On Monday, a pair of scientists at Peking University in Beijing published a research paper, “Multidecadal variation of the Earth’s inner-core rotation.” Exciting news for geophysicists, but not so zippy as a headline.
It sounds better as “Earth’s Core May Be Spinning in Reverse,” which is how a lot of news outlets summed up the study’s findings.
Forbes’ science contributor Eric Mack dug deeper than most mainstream media reporters and explained the nuances of the research. In short: Earth’s core sometimes spins faster than the planet’s outer layers, and sometimes it spins slower. But it doesn’t reverse course. And no one really knows if the core’s spinning speed matters or not.
But hey, for a minute there, everyone was paying attention to science.
Here’s what else grabbed our attention this week.
Hollywood loves a good asteroid-hurtling-toward-Earth story. The reality is usually far less dramatic (except for that time a space rock killed all the dinosaurs).
Less than a week ago, a near-Earth asteroid dubbed 2023 BU was discovered by an observer in Crimea. Faster than you can say Leonardo DiCaprio, NASA analyzed the data and determined there was no risk of an impact.
But 2023 BU was projected to come within 2,200 miles of Earth, a distance that given the vastness of outer space qualifies as a near-miss. For context, there are satellites orbiting Earth positioned further away than 2023 BU’s expected fly-by.
“In fact, this is one of the closest approaches by a known near-Earth object ever recorded,” said Davide Farnocchia, a navigation engineer at Jet Propulsion Lab.
If the asteroid had taken aim at our big blue marble, scientists say it would have disintegrated in the atmosphere. Phew!
Even if it had survived the descent, at an estimated measurement of 11.5 to 28 feet across, 2023 BU is no Chicxulub. That dinosaur-killer was nine miles wide.
Here it is asteroid 2023 BU, safely coming extremely close to us in a couple of days (10.000km from Earth0s center, 1/4 of the distance of geostationary sats). We capture it minutes ago and will show it live to you at the flyby time!
more: https://t.co/S1QX9cCC2C pic.twitter.com/rL2ubGJ6R4
— Virtual Telescope (@VirtualTelescop) January 24, 2023
Melting ice in the Arctic has opened up new shipping routes in waters that were previously frozen.
With the added traffic comes increased underwater noise — studies indicate it’s doubled in intensity in the past six years — and the narwhals have had it with the loud neighbors.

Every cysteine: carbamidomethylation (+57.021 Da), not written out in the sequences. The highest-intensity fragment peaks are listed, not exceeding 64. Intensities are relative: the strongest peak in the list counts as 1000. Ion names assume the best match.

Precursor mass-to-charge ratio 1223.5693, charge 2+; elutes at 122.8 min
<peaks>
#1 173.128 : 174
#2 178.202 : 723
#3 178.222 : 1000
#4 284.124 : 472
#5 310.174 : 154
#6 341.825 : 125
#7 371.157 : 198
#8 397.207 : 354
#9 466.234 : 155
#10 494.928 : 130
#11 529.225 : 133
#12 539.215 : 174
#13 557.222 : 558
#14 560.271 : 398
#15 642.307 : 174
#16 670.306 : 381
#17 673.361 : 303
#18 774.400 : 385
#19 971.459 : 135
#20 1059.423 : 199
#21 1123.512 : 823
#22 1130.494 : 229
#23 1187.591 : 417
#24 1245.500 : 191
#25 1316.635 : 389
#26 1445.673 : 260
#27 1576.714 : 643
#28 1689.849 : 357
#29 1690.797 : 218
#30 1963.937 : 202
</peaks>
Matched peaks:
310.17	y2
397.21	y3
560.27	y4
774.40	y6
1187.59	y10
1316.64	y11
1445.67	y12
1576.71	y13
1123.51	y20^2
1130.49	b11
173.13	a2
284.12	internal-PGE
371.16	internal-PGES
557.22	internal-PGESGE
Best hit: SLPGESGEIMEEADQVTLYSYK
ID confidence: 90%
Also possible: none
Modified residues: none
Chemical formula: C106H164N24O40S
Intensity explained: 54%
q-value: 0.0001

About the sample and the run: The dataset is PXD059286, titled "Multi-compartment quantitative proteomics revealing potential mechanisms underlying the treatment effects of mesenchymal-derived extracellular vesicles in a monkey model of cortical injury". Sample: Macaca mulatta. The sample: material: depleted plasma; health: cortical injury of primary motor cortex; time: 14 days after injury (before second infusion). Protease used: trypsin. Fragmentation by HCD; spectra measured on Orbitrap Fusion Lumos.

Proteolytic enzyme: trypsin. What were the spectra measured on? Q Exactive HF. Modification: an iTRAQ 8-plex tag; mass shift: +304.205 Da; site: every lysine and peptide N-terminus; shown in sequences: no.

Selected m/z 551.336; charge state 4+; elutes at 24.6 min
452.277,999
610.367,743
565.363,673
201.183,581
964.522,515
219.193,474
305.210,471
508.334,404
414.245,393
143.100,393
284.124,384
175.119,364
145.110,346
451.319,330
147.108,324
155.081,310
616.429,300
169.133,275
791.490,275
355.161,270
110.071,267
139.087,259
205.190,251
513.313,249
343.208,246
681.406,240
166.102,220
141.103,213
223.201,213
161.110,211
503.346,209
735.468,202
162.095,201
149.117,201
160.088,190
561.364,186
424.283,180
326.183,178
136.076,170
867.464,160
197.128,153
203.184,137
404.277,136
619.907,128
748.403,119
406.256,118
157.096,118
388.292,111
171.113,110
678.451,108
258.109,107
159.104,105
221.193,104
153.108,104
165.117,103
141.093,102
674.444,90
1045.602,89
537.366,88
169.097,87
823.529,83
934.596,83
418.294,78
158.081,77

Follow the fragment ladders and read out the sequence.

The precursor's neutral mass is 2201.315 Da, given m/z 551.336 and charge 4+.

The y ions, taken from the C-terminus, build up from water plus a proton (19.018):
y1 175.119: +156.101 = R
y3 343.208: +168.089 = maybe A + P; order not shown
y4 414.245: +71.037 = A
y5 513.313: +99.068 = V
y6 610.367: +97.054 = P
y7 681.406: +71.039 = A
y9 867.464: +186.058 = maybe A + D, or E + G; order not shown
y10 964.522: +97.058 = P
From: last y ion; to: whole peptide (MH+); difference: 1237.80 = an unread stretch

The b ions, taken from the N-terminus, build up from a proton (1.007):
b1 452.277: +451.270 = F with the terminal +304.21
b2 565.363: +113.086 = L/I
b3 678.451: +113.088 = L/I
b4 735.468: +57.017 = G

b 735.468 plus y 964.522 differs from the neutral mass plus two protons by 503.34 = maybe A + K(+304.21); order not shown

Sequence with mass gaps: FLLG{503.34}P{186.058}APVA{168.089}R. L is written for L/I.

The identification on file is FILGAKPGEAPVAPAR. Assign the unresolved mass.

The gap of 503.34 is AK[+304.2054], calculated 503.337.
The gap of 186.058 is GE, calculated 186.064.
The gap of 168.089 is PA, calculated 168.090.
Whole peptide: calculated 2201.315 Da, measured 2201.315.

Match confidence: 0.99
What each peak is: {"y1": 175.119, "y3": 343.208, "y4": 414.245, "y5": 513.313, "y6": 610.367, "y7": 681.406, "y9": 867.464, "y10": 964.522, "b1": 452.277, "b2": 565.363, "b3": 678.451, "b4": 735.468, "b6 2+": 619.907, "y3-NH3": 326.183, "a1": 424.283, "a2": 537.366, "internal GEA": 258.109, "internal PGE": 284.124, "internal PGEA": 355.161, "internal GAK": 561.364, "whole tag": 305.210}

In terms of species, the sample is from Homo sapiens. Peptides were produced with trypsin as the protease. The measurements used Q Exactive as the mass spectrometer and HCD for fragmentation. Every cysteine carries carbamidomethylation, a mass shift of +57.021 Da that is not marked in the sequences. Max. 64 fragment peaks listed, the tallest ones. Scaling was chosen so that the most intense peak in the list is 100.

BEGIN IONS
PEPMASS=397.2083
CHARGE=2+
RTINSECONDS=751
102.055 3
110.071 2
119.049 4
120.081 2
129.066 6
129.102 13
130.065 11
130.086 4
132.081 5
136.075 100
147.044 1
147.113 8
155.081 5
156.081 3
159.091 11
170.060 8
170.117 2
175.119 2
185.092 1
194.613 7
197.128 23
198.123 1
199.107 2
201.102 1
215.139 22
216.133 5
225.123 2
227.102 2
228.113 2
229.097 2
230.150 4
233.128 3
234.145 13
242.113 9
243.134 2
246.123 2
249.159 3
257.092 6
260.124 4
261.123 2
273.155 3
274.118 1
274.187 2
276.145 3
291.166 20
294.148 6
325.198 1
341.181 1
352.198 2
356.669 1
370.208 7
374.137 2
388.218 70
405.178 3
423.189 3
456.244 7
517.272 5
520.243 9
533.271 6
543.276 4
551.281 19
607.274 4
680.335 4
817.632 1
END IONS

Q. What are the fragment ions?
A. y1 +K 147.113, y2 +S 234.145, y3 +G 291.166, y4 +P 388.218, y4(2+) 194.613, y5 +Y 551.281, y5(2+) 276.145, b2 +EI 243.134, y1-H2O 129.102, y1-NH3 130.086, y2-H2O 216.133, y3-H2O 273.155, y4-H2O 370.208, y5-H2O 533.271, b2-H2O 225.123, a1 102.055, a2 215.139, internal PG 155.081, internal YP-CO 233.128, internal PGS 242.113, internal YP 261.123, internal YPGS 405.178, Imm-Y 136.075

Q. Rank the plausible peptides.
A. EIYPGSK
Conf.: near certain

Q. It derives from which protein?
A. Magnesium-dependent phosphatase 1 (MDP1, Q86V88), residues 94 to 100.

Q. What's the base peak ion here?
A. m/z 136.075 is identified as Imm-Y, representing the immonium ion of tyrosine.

The Inuit people say the noise caused by ships — as loud as an underwater rock concert — is driving away the narwhals, which the Inuit have relied on for centuries as food.
A coalition of Inuit from Alaska, Canada, Greenland and Russia is asking the United Nations for relief. Voluntary guidelines to reduce noise aren’t working, the Inuit say, and they want the UN’s International Maritime Organization to adopt mandatory measures.
The Sierra Club’s new executive director, Ben Jealous, spent his first official day on the job Jan. 23.
A former president and CEO of the NAACP, Jealous becomes the first person of color to lead the 100-year-old conservation organization, which came under fire in 2021 for fostering a “culture lacking accountability for abuse and misconduct.” A damaging report led to the resignation of Jealous’ predecessor Michael Brune.
Jealous plans to spend his first month undertaking a nationwide listening tour, meeting with volunteers, community partners and chapter leaders.
There are people in Chicago still arguing over the Lucas Museum: Great opportunity the city should have embraced wholeheartedly or mistake on the lake mercifully avoided?
Let’s fan the flames.
The Los Angeles Times has published a photo essay of the billion-dollar Lucas Museum of Narrative Arts, expected to open in 2025.
Whaddya think Chicago? Does it look more like a Rebel Alliance cruiser or Imperial Star Destroyer?
We've got some exciting updates to share—construction milestones, a growing collection, and more: https://t.co/MRLRY7pJ7t
Can’t wait to open our doors in 2025.
Credit: Video by Sand Hill Media/Eric Furie. © 2022 JAKS Productions. All rights reserved. pic.twitter.com/0YdBjwj58Q
— Lucas Museum of Narrative Art (@lucasmuseum) September 22, 2022
If there’s at least 4 inches of snow on the ground — and the forecast is looking promising in that regard — Morton Arboretum is open for cross-country skiing and snowshoeing. Bring your own gear or rent on-site.
Tweet of the Week
Chicago coyotes on a snowy day pic.twitter.com/txzU8J6TIu
— Robert Loerzel (@robertloerzel) January 25, 2023